The City Council, which had voted against the measure last week, reversed itself when water pressure didn't increase after a wastewater treatment plant, which had been closed for maintenance, reopened.
By BRYAN GILMER
© St. Petersburg Times, published June 2, 2000
ST. PETERSBURG -- Last week, Bill Foster was one of three City Council members who voted against rationing reclaimed water as a way to restore pressure to the city's demand-plagued system.
On Thursday, he was the one who proposed it again.
"I do want to defend myself and my fellow stooges, Larry and Curly," Foster said in an apparent reference to council Chairman Larry Williams and council member Kathleen Ford, who voted with Foster last week.
Last week, Mayor David Fischer called the plan to prescribe three watering days a week for reclaimed customers a "no-brainer." Of the three dissenting council members he said, "I guess some no-brains kicked in."
Foster had hoped that plugging the Albert Whitted wastewater treatment plant, which has been under repair, back into the reclaimed water system this week would help raise the pressure without watering restrictions.
The pressure now is higher, according to Utilities Director Bill Johnson, but still not high enough.
Fischer's comment also provoked Ford to write a memo addressed to "The Honorable David J. "No Brainer" Fischer, Mayor," with the suggestion, "Do not schedule any further maintenance that will take reclaimed storage off line during peak demand. (Duh)"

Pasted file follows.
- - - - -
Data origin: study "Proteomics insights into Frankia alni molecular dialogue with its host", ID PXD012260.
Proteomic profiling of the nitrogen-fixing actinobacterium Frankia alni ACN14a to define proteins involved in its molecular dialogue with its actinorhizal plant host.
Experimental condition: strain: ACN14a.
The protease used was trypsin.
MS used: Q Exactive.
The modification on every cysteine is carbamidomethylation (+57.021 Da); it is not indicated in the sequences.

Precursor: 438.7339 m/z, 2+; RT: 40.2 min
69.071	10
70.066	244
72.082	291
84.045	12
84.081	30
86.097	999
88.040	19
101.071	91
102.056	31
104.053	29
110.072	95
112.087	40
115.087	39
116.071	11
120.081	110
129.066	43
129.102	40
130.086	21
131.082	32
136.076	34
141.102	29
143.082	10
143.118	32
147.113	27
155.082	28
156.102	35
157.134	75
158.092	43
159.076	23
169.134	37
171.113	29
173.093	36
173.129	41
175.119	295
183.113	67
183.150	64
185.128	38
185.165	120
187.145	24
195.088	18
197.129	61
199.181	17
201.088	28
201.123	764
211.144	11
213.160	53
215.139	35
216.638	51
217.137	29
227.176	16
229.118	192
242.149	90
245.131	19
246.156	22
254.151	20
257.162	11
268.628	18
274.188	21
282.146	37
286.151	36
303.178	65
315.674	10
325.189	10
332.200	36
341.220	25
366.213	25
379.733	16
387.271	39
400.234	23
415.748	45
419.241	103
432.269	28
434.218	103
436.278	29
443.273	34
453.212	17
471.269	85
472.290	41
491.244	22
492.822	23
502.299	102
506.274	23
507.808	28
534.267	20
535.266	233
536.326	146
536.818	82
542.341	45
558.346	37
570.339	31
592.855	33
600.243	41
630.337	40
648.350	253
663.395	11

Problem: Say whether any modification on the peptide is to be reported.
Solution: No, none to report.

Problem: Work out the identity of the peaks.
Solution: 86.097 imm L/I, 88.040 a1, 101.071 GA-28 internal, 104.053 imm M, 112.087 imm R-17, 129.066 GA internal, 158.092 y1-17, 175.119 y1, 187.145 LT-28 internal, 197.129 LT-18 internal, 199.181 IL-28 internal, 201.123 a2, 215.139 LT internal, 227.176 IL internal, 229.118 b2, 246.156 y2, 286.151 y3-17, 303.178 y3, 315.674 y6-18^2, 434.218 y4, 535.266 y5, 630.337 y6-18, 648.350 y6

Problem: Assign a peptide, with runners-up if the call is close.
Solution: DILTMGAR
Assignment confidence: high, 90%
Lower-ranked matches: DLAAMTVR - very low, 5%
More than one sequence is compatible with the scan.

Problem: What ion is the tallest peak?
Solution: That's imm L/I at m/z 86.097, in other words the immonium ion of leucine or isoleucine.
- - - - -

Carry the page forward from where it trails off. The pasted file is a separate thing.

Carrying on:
Ford was the only council member to vote against the restrictions Thursday.
The other major issue the council discussed Monday was a pair of mid-year requests for federal Community Development Block Grant money. After lengthy discussion, the board gave preliminary approval to two plans Thursday.
The African People's Education and Defense Fund asked for $177,155 to renovate a building at 1327 Dr. M.L. King (Ninth) St. S for use as a fitness center and neighborhood grocery store.
The Center Against Spouse Abuse requested $400,000 to renovate a building at 1011 First Ave. N for administrative and counseling offices and a thrift store.
The contracts will have to come back before the council for final approval.
Also Thursday, the council:
Authorized the mayor to apply for a $1.5-million grant to buy more land around Clam Bayou for preservation.
Agreed to start refunding utility deposits of less than $499 to customers who live in apartments or duplexes if they have a good payment history through their first 24 months. The city already applies that practice to single-family homes.
The St. Petersburg City Council voted to restrict the use of reclaimed water to certain days of the week.
Even addresses: Sunday, Tuesday and Thursday
Odd addresses: Saturday, Monday and Wednesday
The restrictions will expire July 1.